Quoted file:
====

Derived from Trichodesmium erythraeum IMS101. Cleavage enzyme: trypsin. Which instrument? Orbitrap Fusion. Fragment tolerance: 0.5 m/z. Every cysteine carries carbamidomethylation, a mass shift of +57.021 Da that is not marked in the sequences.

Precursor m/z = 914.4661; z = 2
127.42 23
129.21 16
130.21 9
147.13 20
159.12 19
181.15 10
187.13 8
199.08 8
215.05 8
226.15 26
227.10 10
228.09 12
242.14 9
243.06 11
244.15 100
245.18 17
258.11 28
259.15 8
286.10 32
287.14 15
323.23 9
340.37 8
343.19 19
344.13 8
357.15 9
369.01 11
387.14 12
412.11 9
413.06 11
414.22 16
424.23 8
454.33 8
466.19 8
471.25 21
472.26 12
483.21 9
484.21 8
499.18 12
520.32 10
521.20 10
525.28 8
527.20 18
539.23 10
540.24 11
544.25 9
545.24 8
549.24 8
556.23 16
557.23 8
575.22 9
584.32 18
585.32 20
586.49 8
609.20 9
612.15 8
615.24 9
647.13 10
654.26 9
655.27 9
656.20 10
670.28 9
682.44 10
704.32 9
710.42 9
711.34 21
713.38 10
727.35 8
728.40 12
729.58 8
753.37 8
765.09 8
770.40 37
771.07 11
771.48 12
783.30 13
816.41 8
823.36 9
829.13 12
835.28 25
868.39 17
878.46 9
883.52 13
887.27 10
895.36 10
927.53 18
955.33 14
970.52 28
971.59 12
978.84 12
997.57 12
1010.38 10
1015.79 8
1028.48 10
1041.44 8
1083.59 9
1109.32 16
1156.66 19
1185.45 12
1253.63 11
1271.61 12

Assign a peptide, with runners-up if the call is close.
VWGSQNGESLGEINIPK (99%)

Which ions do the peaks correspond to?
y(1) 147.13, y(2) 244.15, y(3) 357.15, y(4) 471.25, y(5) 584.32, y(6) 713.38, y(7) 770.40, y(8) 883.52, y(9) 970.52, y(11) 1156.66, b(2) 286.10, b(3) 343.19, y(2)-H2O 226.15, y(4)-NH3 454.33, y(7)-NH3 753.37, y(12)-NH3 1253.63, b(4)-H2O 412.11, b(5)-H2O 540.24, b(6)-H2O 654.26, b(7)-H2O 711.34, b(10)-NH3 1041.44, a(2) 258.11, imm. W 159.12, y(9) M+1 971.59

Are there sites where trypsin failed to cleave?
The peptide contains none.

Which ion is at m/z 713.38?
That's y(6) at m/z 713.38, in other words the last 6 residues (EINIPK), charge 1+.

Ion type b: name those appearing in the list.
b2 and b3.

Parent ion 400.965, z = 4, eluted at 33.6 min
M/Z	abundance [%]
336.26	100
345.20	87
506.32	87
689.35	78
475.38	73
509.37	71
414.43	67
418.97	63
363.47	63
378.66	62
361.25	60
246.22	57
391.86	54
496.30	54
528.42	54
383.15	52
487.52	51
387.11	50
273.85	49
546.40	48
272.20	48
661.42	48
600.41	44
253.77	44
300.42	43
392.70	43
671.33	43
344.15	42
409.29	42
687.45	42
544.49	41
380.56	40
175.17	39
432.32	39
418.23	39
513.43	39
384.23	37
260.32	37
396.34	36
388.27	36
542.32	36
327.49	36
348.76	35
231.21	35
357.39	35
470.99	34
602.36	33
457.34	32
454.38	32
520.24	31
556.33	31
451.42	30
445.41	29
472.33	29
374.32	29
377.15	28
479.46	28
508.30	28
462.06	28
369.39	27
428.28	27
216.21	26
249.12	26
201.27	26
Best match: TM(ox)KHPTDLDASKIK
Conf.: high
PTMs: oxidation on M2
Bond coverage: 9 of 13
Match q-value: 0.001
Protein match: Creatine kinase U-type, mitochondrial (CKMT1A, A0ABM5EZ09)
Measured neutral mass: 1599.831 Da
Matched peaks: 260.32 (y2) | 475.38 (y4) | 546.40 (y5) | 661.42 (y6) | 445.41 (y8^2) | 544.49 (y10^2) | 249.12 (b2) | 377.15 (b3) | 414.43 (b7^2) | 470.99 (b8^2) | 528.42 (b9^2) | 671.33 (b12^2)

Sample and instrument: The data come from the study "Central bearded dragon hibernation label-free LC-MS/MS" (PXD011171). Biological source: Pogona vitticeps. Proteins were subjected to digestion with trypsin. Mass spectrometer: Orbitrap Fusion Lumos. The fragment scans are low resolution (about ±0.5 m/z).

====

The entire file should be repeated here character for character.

Derived from Trichodesmium erythraeum IMS101. Cleavage enzyme: trypsin. Which instrument? Orbitrap Fusion. Fragment tolerance: 0.5 m/z. Every cysteine carries carbamidomethylation, a mass shift of +57.021 Da that is not marked in the sequences.

Precursor m/z = 914.4661; z = 2
127.42 23
129.21 16
130.21 9
147.13 20
159.12 19
181.15 10
187.13 8
199.08 8
215.05 8
226.15 26
227.10 10
228.09 12
242.14 9
243.06 11
244.15 100
245.18 17
258.11 28
259.15 8
286.10 32
287.14 15
323.23 9
340.37 8
343.19 19
344.13 8
357.15 9
369.01 11
387.14 12
412.11 9
413.06 11
414.22 16
424.23 8
454.33 8
466.19 8
471.25 21
472.26 12
483.21 9
484.21 8
499.18 12
520.32 10
521.20 10
525.28 8
527.20 18
539.23 10
540.24 11
544.25 9
545.24 8
549.24 8
556.23 16
557.23 8
575.22 9
584.32 18
585.32 20
586.49 8
609.20 9
612.15 8
615.24 9
647.13 10
654.26 9
655.27 9
656.20 10
670.28 9
682.44 10
704.32 9
710.42 9
711.34 21
713.38 10
727.35 8
728.40 12
729.58 8
753.37 8
765.09 8
770.40 37
771.07 11
771.48 12
783.30 13
816.41 8
823.36 9
829.13 12
835.28 25
868.39 17
878.46 9
883.52 13
887.27 10
895.36 10
927.53 18
955.33 14
970.52 28
971.59 12
978.84 12
997.57 12
1010.38 10
1015.79 8
1028.48 10
1041.44 8
1083.59 9
1109.32 16
1156.66 19
1185.45 12
1253.63 11
1271.61 12

Assign a peptide, with runners-up if the call is close.
VWGSQNGESLGEINIPK (99%)

Which ions do the peaks correspond to?
y(1) 147.13, y(2) 244.15, y(3) 357.15, y(4) 471.25, y(5) 584.32, y(6) 713.38, y(7) 770.40, y(8) 883.52, y(9) 970.52, y(11) 1156.66, b(2) 286.10, b(3) 343.19, y(2)-H2O 226.15, y(4)-NH3 454.33, y(7)-NH3 753.37, y(12)-NH3 1253.63, b(4)-H2O 412.11, b(5)-H2O 540.24, b(6)-H2O 654.26, b(7)-H2O 711.34, b(10)-NH3 1041.44, a(2) 258.11, imm. W 159.12, y(9) M+1 971.59

Are there sites where trypsin failed to cleave?
The peptide contains none.

Which ion is at m/z 713.38?
That's y(6) at m/z 713.38, in other words the last 6 residues (EINIPK), charge 1+.

Ion type b: name those appearing in the list.
b2 and b3.

Parent ion 400.965, z = 4, eluted at 33.6 min
M/Z	abundance [%]
336.26	100
345.20	87
506.32	87
689.35	78
475.38	73
509.37	71
414.43	67
418.97	63
363.47	63
378.66	62
361.25	60
246.22	57
391.86	54
496.30	54
528.42	54
383.15	52
487.52	51
387.11	50
273.85	49
546.40	48
272.20	48
661.42	48
600.41	44
253.77	44
300.42	43
392.70	43
671.33	43
344.15	42
409.29	42
687.45	42
544.49	41
380.56	40
175.17	39
432.32	39
418.23	39
513.43	39
384.23	37
260.32	37
396.34	36
388.27	36
542.32	36
327.49	36
348.76	35
231.21	35
357.39	35
470.99	34
602.36	33
457.34	32
454.38	32
520.24	31
556.33	31
451.42	30
445.41	29
472.33	29
374.32	29
377.15	28
479.46	28
508.30	28
462.06	28
369.39	27
428.28	27
216.21	26
249.12	26
201.27	26
Best match: TM(ox)KHPTDLDASKIK
Conf.: high
PTMs: oxidation on M2
Bond coverage: 9 of 13
Match q-value: 0.001
Protein match: Creatine kinase U-type, mitochondrial (CKMT1A, A0ABM5EZ09)
Measured neutral mass: 1599.831 Da
Matched peaks: 260.32 (y2) | 475.38 (y4) | 546.40 (y5) | 661.42 (y6) | 445.41 (y8^2) | 544.49 (y10^2) | 249.12 (b2) | 377.15 (b3) | 414.43 (b7^2) | 470.99 (b8^2) | 528.42 (b9^2) | 671.33 (b12^2)

Sample and instrument: The data come from the study "Central bearded dragon hibernation label-free LC-MS/MS" (PXD011171). Biological source: Pogona vitticeps. Proteins were subjected to digestion with trypsin. Mass spectrometer: Orbitrap Fusion Lumos. The fragment scans are low resolution (about ±0.5 m/z).